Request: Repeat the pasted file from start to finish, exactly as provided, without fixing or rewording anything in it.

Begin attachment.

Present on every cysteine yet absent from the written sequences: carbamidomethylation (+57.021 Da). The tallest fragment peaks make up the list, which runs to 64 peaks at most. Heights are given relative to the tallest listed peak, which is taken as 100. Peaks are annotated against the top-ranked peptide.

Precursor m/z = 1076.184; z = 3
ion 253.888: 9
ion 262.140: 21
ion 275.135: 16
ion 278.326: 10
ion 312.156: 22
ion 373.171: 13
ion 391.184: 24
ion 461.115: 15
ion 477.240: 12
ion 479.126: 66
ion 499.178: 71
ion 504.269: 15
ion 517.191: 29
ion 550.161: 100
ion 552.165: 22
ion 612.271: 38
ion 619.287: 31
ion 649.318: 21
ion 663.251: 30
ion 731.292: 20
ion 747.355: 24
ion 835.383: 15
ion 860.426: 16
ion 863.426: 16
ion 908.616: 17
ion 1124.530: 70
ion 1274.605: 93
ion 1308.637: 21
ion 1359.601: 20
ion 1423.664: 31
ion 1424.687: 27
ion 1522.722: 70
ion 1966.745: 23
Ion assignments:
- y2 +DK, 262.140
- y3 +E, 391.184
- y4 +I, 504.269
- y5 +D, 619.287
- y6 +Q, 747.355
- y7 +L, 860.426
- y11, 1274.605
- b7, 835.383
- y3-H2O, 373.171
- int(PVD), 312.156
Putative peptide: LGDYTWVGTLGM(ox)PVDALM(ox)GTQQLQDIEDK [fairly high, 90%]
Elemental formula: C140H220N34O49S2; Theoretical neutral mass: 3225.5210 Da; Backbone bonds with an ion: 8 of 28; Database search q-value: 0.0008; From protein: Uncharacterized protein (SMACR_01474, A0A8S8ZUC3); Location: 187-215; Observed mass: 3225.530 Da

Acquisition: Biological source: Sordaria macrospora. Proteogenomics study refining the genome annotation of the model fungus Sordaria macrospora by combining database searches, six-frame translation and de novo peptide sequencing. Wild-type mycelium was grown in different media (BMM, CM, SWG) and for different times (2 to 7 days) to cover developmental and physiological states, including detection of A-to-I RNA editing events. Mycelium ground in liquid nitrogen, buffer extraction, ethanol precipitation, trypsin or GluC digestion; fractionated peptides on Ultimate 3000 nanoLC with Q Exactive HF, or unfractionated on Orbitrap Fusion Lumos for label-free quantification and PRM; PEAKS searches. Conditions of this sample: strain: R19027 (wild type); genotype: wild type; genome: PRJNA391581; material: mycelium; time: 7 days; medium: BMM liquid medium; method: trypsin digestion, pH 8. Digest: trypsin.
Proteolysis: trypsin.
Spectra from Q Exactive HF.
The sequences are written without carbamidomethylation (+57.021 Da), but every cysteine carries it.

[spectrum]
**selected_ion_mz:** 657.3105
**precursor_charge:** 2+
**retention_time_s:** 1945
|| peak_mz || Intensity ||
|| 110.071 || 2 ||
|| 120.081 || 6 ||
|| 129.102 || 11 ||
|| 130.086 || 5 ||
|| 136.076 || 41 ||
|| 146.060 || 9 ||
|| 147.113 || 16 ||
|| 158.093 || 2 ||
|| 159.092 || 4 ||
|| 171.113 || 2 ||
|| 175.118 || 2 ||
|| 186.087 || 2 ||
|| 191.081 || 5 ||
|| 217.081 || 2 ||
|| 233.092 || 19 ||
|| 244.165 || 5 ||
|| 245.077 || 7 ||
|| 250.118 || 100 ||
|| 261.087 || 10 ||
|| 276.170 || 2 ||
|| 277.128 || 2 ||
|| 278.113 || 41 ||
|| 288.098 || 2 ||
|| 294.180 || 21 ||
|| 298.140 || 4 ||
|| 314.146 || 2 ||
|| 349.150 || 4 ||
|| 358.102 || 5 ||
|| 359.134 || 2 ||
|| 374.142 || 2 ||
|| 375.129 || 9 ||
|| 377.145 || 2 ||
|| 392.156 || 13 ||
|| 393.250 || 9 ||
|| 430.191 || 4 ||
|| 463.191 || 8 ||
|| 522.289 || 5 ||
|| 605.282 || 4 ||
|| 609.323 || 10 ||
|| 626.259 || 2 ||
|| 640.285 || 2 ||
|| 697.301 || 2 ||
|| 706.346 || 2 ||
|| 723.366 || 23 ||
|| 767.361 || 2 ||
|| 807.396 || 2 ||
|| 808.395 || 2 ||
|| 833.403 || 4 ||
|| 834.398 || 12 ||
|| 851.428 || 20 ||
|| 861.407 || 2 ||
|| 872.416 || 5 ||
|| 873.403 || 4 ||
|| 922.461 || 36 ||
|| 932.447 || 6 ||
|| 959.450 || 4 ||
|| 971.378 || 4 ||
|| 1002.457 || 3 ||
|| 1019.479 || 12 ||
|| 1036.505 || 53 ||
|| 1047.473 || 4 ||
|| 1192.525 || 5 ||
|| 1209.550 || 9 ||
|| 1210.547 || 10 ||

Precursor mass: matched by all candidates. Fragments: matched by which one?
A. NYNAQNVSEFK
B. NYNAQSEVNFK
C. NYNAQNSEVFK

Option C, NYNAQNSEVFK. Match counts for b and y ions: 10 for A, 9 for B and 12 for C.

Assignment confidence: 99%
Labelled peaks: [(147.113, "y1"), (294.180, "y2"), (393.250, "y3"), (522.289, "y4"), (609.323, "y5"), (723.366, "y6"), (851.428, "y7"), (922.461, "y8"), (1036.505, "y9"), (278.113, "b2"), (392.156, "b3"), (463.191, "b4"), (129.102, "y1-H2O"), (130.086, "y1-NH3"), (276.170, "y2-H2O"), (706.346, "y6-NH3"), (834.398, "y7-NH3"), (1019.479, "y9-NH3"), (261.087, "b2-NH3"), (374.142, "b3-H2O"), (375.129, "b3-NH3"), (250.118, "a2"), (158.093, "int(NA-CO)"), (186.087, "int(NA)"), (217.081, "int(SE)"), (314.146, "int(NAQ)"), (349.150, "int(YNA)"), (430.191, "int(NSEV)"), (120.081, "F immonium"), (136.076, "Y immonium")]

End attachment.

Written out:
Present on every cysteine yet absent from the written sequences: carbamidomethylation (+57.021 Da). The tallest fragment peaks make up the list, which runs to 64 peaks at most. Heights are given relative to the tallest listed peak, which is taken as 100. Peaks are annotated against the top-ranked peptide.

Precursor m/z = 1076.184; z = 3
ion 253.888: 9
ion 262.140: 21
ion 275.135: 16
ion 278.326: 10
ion 312.156: 22
ion 373.171: 13
ion 391.184: 24
ion 461.115: 15
ion 477.240: 12
ion 479.126: 66
ion 499.178: 71
ion 504.269: 15
ion 517.191: 29
ion 550.161: 100
ion 552.165: 22
ion 612.271: 38
ion 619.287: 31
ion 649.318: 21
ion 663.251: 30
ion 731.292: 20
ion 747.355: 24
ion 835.383: 15
ion 860.426: 16
ion 863.426: 16
ion 908.616: 17
ion 1124.530: 70
ion 1274.605: 93
ion 1308.637: 21
ion 1359.601: 20
ion 1423.664: 31
ion 1424.687: 27
ion 1522.722: 70
ion 1966.745: 23
Ion assignments:
- y2 +DK, 262.140
- y3 +E, 391.184
- y4 +I, 504.269
- y5 +D, 619.287
- y6 +Q, 747.355
- y7 +L, 860.426
- y11, 1274.605
- b7, 835.383
- y3-H2O, 373.171
- int(PVD), 312.156
Putative peptide: LGDYTWVGTLGM(ox)PVDALM(ox)GTQQLQDIEDK [fairly high, 90%]
Elemental formula: C140H220N34O49S2; Theoretical neutral mass: 3225.5210 Da; Backbone bonds with an ion: 8 of 28; Database search q-value: 0.0008; From protein: Uncharacterized protein (SMACR_01474, A0A8S8ZUC3); Location: 187-215; Observed mass: 3225.530 Da

Acquisition: Biological source: Sordaria macrospora. Proteogenomics study refining the genome annotation of the model fungus Sordaria macrospora by combining database searches, six-frame translation and de novo peptide sequencing. Wild-type mycelium was grown in different media (BMM, CM, SWG) and for different times (2 to 7 days) to cover developmental and physiological states, including detection of A-to-I RNA editing events. Mycelium ground in liquid nitrogen, buffer extraction, ethanol precipitation, trypsin or GluC digestion; fractionated peptides on Ultimate 3000 nanoLC with Q Exactive HF, or unfractionated on Orbitrap Fusion Lumos for label-free quantification and PRM; PEAKS searches. Conditions of this sample: strain: R19027 (wild type); genotype: wild type; genome: PRJNA391581; material: mycelium; time: 7 days; medium: BMM liquid medium; method: trypsin digestion, pH 8. Digest: trypsin.
Proteolysis: trypsin.
Spectra from Q Exactive HF.
The sequences are written without carbamidomethylation (+57.021 Da), but every cysteine carries it.

[spectrum]
**selected_ion_mz:** 657.3105
**precursor_charge:** 2+
**retention_time_s:** 1945
|| peak_mz || Intensity ||
|| 110.071 || 2 ||
|| 120.081 || 6 ||
|| 129.102 || 11 ||
|| 130.086 || 5 ||
|| 136.076 || 41 ||
|| 146.060 || 9 ||
|| 147.113 || 16 ||
|| 158.093 || 2 ||
|| 159.092 || 4 ||
|| 171.113 || 2 ||
|| 175.118 || 2 ||
|| 186.087 || 2 ||
|| 191.081 || 5 ||
|| 217.081 || 2 ||
|| 233.092 || 19 ||
|| 244.165 || 5 ||
|| 245.077 || 7 ||
|| 250.118 || 100 ||
|| 261.087 || 10 ||
|| 276.170 || 2 ||
|| 277.128 || 2 ||
|| 278.113 || 41 ||
|| 288.098 || 2 ||
|| 294.180 || 21 ||
|| 298.140 || 4 ||
|| 314.146 || 2 ||
|| 349.150 || 4 ||
|| 358.102 || 5 ||
|| 359.134 || 2 ||
|| 374.142 || 2 ||
|| 375.129 || 9 ||
|| 377.145 || 2 ||
|| 392.156 || 13 ||
|| 393.250 || 9 ||
|| 430.191 || 4 ||
|| 463.191 || 8 ||
|| 522.289 || 5 ||
|| 605.282 || 4 ||
|| 609.323 || 10 ||
|| 626.259 || 2 ||
|| 640.285 || 2 ||
|| 697.301 || 2 ||
|| 706.346 || 2 ||
|| 723.366 || 23 ||
|| 767.361 || 2 ||
|| 807.396 || 2 ||
|| 808.395 || 2 ||
|| 833.403 || 4 ||
|| 834.398 || 12 ||
|| 851.428 || 20 ||
|| 861.407 || 2 ||
|| 872.416 || 5 ||
|| 873.403 || 4 ||
|| 922.461 || 36 ||
|| 932.447 || 6 ||
|| 959.450 || 4 ||
|| 971.378 || 4 ||
|| 1002.457 || 3 ||
|| 1019.479 || 12 ||
|| 1036.505 || 53 ||
|| 1047.473 || 4 ||
|| 1192.525 || 5 ||
|| 1209.550 || 9 ||
|| 1210.547 || 10 ||

Precursor mass: matched by all candidates. Fragments: matched by which one?
A. NYNAQNVSEFK
B. NYNAQSEVNFK
C. NYNAQNSEVFK

Option C, NYNAQNSEVFK. Match counts for b and y ions: 10 for A, 9 for B and 12 for C.

Assignment confidence: 99%
Labelled peaks: [(147.113, "y1"), (294.180, "y2"), (393.250, "y3"), (522.289, "y4"), (609.323, "y5"), (723.366, "y6"), (851.428, "y7"), (922.461, "y8"), (1036.505, "y9"), (278.113, "b2"), (392.156, "b3"), (463.191, "b4"), (129.102, "y1-H2O"), (130.086, "y1-NH3"), (276.170, "y2-H2O"), (706.346, "y6-NH3"), (834.398, "y7-NH3"), (1019.479, "y9-NH3"), (261.087, "b2-NH3"), (374.142, "b3-H2O"), (375.129, "b3-NH3"), (250.118, "a2"), (158.093, "int(NA-CO)"), (186.087, "int(NA)"), (217.081, "int(SE)"), (314.146, "int(NAQ)"), (349.150, "int(YNA)"), (430.191, "int(NSEV)"), (120.081, "F immonium"), (136.076, "Y immonium")]